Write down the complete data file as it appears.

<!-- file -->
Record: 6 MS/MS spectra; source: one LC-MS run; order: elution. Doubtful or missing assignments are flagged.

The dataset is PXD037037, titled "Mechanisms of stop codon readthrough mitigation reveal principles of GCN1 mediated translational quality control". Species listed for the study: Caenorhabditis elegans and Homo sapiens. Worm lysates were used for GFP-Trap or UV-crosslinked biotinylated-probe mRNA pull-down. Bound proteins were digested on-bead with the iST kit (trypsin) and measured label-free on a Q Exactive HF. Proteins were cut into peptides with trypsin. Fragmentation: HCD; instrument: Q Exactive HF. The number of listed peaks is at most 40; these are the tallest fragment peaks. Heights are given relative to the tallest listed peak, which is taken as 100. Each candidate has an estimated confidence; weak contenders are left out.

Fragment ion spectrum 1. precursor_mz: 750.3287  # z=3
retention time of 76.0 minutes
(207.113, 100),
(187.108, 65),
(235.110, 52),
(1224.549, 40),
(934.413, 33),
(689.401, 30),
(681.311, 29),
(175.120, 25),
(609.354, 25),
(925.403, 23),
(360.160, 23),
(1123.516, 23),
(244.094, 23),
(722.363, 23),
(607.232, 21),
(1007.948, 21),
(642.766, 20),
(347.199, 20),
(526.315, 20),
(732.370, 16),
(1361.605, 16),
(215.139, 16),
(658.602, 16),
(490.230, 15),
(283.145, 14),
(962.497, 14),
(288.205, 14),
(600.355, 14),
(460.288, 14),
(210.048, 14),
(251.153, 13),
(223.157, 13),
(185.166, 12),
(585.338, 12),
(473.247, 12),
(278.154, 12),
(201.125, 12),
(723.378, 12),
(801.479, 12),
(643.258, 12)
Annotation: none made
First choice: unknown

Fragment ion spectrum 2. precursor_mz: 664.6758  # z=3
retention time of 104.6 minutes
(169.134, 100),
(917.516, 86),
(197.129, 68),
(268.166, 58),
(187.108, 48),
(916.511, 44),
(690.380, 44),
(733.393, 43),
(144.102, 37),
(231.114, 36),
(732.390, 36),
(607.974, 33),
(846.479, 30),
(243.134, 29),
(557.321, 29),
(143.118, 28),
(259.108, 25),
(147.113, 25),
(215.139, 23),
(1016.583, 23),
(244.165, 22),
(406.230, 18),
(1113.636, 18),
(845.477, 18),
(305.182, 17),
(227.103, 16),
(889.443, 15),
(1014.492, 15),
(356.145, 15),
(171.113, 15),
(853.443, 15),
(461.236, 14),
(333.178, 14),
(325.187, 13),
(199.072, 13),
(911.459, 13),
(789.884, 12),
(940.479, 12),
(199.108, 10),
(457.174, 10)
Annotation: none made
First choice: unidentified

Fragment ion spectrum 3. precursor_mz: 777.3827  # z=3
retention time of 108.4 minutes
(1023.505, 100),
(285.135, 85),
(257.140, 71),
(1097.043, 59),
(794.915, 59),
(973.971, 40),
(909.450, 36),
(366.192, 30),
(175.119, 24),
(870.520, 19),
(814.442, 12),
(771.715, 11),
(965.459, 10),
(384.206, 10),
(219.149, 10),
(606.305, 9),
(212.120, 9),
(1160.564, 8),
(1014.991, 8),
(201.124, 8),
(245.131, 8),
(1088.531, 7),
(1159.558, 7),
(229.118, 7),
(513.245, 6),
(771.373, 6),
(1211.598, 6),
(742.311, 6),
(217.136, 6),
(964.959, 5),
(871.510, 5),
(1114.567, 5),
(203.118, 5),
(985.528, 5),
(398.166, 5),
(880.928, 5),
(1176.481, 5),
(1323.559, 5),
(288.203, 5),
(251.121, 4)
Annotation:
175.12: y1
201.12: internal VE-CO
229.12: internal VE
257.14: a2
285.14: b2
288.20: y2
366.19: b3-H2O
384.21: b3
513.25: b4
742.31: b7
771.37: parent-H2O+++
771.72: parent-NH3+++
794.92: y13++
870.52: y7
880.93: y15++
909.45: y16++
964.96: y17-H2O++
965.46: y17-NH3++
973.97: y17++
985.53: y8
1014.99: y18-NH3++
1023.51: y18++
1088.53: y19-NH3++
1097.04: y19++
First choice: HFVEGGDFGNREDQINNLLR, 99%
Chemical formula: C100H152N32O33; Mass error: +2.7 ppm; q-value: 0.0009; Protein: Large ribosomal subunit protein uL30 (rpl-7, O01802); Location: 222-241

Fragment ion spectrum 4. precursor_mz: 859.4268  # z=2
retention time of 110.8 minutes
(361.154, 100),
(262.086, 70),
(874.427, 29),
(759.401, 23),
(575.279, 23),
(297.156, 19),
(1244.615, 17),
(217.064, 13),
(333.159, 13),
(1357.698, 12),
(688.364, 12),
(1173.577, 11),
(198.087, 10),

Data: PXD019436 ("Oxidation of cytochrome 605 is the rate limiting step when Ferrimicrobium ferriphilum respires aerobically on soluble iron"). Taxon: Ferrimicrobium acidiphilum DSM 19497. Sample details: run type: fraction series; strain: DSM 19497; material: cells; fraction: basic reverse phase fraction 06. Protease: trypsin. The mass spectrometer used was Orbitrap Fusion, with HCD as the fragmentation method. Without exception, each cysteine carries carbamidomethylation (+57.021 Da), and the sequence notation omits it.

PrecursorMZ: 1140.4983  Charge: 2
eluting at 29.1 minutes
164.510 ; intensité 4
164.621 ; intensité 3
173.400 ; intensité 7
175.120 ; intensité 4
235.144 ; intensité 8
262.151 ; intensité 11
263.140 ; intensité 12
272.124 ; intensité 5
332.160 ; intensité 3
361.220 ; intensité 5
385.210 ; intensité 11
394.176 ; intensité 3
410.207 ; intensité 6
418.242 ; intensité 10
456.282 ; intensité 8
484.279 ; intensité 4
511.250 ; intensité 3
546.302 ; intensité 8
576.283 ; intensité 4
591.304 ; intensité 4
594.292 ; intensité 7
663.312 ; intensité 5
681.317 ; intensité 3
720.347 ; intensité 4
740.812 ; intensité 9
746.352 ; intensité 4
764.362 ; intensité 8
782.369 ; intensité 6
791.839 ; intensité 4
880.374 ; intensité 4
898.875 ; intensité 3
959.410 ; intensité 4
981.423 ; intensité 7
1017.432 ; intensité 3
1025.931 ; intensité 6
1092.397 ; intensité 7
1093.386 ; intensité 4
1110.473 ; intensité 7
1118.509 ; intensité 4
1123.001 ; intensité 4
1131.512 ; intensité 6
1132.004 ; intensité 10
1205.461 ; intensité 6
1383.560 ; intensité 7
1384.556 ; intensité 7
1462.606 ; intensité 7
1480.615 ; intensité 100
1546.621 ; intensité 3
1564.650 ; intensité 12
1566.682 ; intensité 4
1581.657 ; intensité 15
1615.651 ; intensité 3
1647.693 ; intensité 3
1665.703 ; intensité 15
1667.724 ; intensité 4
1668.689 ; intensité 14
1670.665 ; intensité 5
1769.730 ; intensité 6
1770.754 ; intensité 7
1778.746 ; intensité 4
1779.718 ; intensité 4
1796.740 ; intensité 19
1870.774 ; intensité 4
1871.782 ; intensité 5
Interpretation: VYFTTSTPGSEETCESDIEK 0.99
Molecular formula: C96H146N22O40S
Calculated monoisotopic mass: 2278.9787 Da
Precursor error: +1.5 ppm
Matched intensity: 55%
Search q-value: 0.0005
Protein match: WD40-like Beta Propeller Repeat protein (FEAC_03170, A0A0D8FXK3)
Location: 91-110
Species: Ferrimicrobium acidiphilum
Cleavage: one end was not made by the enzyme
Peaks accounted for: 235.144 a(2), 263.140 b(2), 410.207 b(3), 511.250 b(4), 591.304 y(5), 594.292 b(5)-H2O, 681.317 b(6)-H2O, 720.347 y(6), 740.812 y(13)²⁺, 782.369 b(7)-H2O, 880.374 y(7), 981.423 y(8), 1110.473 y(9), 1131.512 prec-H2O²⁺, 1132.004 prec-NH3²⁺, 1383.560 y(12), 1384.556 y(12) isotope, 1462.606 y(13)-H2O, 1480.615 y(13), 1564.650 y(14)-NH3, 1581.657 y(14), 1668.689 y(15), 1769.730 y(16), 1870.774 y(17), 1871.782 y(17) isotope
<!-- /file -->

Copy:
Record: 6 MS/MS spectra; source: one LC-MS run; order: elution. Doubtful or missing assignments are flagged.

The dataset is PXD037037, titled "Mechanisms of stop codon readthrough mitigation reveal principles of GCN1 mediated translational quality control". Species listed for the study: Caenorhabditis elegans and Homo sapiens. Worm lysates were used for GFP-Trap or UV-crosslinked biotinylated-probe mRNA pull-down. Bound proteins were digested on-bead with the iST kit (trypsin) and measured label-free on a Q Exactive HF. Proteins were cut into peptides with trypsin. Fragmentation: HCD; instrument: Q Exactive HF. The number of listed peaks is at most 40; these are the tallest fragment peaks. Heights are given relative to the tallest listed peak, which is taken as 100. Each candidate has an estimated confidence; weak contenders are left out.

Fragment ion spectrum 1. precursor_mz: 750.3287  # z=3
retention time of 76.0 minutes
(207.113, 100),
(187.108, 65),
(235.110, 52),
(1224.549, 40),
(934.413, 33),
(689.401, 30),
(681.311, 29),
(175.120, 25),
(609.354, 25),
(925.403, 23),
(360.160, 23),
(1123.516, 23),
(244.094, 23),
(722.363, 23),
(607.232, 21),
(1007.948, 21),
(642.766, 20),
(347.199, 20),
(526.315, 20),
(732.370, 16),
(1361.605, 16),
(215.139, 16),
(658.602, 16),
(490.230, 15),
(283.145, 14),
(962.497, 14),
(288.205, 14),
(600.355, 14),
(460.288, 14),
(210.048, 14),
(251.153, 13),
(223.157, 13),
(185.166, 12),
(585.338, 12),
(473.247, 12),
(278.154, 12),
(201.125, 12),
(723.378, 12),
(801.479, 12),
(643.258, 12)
Annotation: none made
First choice: unknown

Fragment ion spectrum 2. precursor_mz: 664.6758  # z=3
retention time of 104.6 minutes
(169.134, 100),
(917.516, 86),
(197.129, 68),
(268.166, 58),
(187.108, 48),
(916.511, 44),
(690.380, 44),
(733.393, 43),
(144.102, 37),
(231.114, 36),
(732.390, 36),
(607.974, 33),
(846.479, 30),
(243.134, 29),
(557.321, 29),
(143.118, 28),
(259.108, 25),
(147.113, 25),
(215.139, 23),
(1016.583, 23),
(244.165, 22),
(406.230, 18),
(1113.636, 18),
(845.477, 18),
(305.182, 17),
(227.103, 16),
(889.443, 15),
(1014.492, 15),
(356.145, 15),
(171.113, 15),
(853.443, 15),
(461.236, 14),
(333.178, 14),
(325.187, 13),
(199.072, 13),
(911.459, 13),
(789.884, 12),
(940.479, 12),
(199.108, 10),
(457.174, 10)
Annotation: none made
First choice: unidentified

Fragment ion spectrum 3. precursor_mz: 777.3827  # z=3
retention time of 108.4 minutes
(1023.505, 100),
(285.135, 85),
(257.140, 71),
(1097.043, 59),
(794.915, 59),
(973.971, 40),
(909.450, 36),
(366.192, 30),
(175.119, 24),
(870.520, 19),
(814.442, 12),
(771.715, 11),
(965.459, 10),
(384.206, 10),
(219.149, 10),
(606.305, 9),
(212.120, 9),
(1160.564, 8),
(1014.991, 8),
(201.124, 8),
(245.131, 8),
(1088.531, 7),
(1159.558, 7),
(229.118, 7),
(513.245, 6),
(771.373, 6),
(1211.598, 6),
(742.311, 6),
(217.136, 6),
(964.959, 5),
(871.510, 5),
(1114.567, 5),
(203.118, 5),
(985.528, 5),
(398.166, 5),
(880.928, 5),
(1176.481, 5),
(1323.559, 5),
(288.203, 5),
(251.121, 4)
Annotation:
175.12: y1
201.12: internal VE-CO
229.12: internal VE
257.14: a2
285.14: b2
288.20: y2
366.19: b3-H2O
384.21: b3
513.25: b4
742.31: b7
771.37: parent-H2O+++
771.72: parent-NH3+++
794.92: y13++
870.52: y7
880.93: y15++
909.45: y16++
964.96: y17-H2O++
965.46: y17-NH3++
973.97: y17++
985.53: y8
1014.99: y18-NH3++
1023.51: y18++
1088.53: y19-NH3++
1097.04: y19++
First choice: HFVEGGDFGNREDQINNLLR, 99%
Chemical formula: C100H152N32O33; Mass error: +2.7 ppm; q-value: 0.0009; Protein: Large ribosomal subunit protein uL30 (rpl-7, O01802); Location: 222-241

Fragment ion spectrum 4. precursor_mz: 859.4268  # z=2
retention time of 110.8 minutes
(361.154, 100),
(262.086, 70),
(874.427, 29),
(759.401, 23),
(575.279, 23),
(297.156, 19),
(1244.615, 17),
(217.064, 13),
(333.159, 13),
(1357.698, 12),
(688.364, 12),
(1173.577, 11),
(198.087, 10),

Data: PXD019436 ("Oxidation of cytochrome 605 is the rate limiting step when Ferrimicrobium ferriphilum respires aerobically on soluble iron"). Taxon: Ferrimicrobium acidiphilum DSM 19497. Sample details: run type: fraction series; strain: DSM 19497; material: cells; fraction: basic reverse phase fraction 06. Protease: trypsin. The mass spectrometer used was Orbitrap Fusion, with HCD as the fragmentation method. Without exception, each cysteine carries carbamidomethylation (+57.021 Da), and the sequence notation omits it.

PrecursorMZ: 1140.4983  Charge: 2
eluting at 29.1 minutes
164.510 ; intensité 4
164.621 ; intensité 3
173.400 ; intensité 7
175.120 ; intensité 4
235.144 ; intensité 8
262.151 ; intensité 11
263.140 ; intensité 12
272.124 ; intensité 5
332.160 ; intensité 3
361.220 ; intensité 5
385.210 ; intensité 11
394.176 ; intensité 3
410.207 ; intensité 6
418.242 ; intensité 10
456.282 ; intensité 8
484.279 ; intensité 4
511.250 ; intensité 3
546.302 ; intensité 8
576.283 ; intensité 4
591.304 ; intensité 4
594.292 ; intensité 7
663.312 ; intensité 5
681.317 ; intensité 3
720.347 ; intensité 4
740.812 ; intensité 9
746.352 ; intensité 4
764.362 ; intensité 8
782.369 ; intensité 6
791.839 ; intensité 4
880.374 ; intensité 4
898.875 ; intensité 3
959.410 ; intensité 4
981.423 ; intensité 7
1017.432 ; intensité 3
1025.931 ; intensité 6
1092.397 ; intensité 7
1093.386 ; intensité 4
1110.473 ; intensité 7
1118.509 ; intensité 4
1123.001 ; intensité 4
1131.512 ; intensité 6
1132.004 ; intensité 10
1205.461 ; intensité 6
1383.560 ; intensité 7
1384.556 ; intensité 7
1462.606 ; intensité 7
1480.615 ; intensité 100
1546.621 ; intensité 3
1564.650 ; intensité 12
1566.682 ; intensité 4
1581.657 ; intensité 15
1615.651 ; intensité 3
1647.693 ; intensité 3
1665.703 ; intensité 15
1667.724 ; intensité 4
1668.689 ; intensité 14
1670.665 ; intensité 5
1769.730 ; intensité 6
1770.754 ; intensité 7
1778.746 ; intensité 4
1779.718 ; intensité 4
1796.740 ; intensité 19
1870.774 ; intensité 4
1871.782 ; intensité 5
Interpretation: VYFTTSTPGSEETCESDIEK 0.99
Molecular formula: C96H146N22O40S
Calculated monoisotopic mass: 2278.9787 Da
Precursor error: +1.5 ppm
Matched intensity: 55%
Search q-value: 0.0005
Protein match: WD40-like Beta Propeller Repeat protein (FEAC_03170, A0A0D8FXK3)
Location: 91-110
Species: Ferrimicrobium acidiphilum
Cleavage: one end was not made by the enzyme
Peaks accounted for: 235.144 a(2), 263.140 b(2), 410.207 b(3), 511.250 b(4), 591.304 y(5), 594.292 b(5)-H2O, 681.317 b(6)-H2O, 720.347 y(6), 740.812 y(13)²⁺, 782.369 b(7)-H2O, 880.374 y(7), 981.423 y(8), 1110.473 y(9), 1131.512 prec-H2O²⁺, 1132.004 prec-NH3²⁺, 1383.560 y(12), 1384.556 y(12) isotope, 1462.606 y(13)-H2O, 1480.615 y(13), 1564.650 y(14)-NH3, 1581.657 y(14), 1668.689 y(15), 1769.730 y(16), 1870.774 y(17), 1871.782 y(17) isotope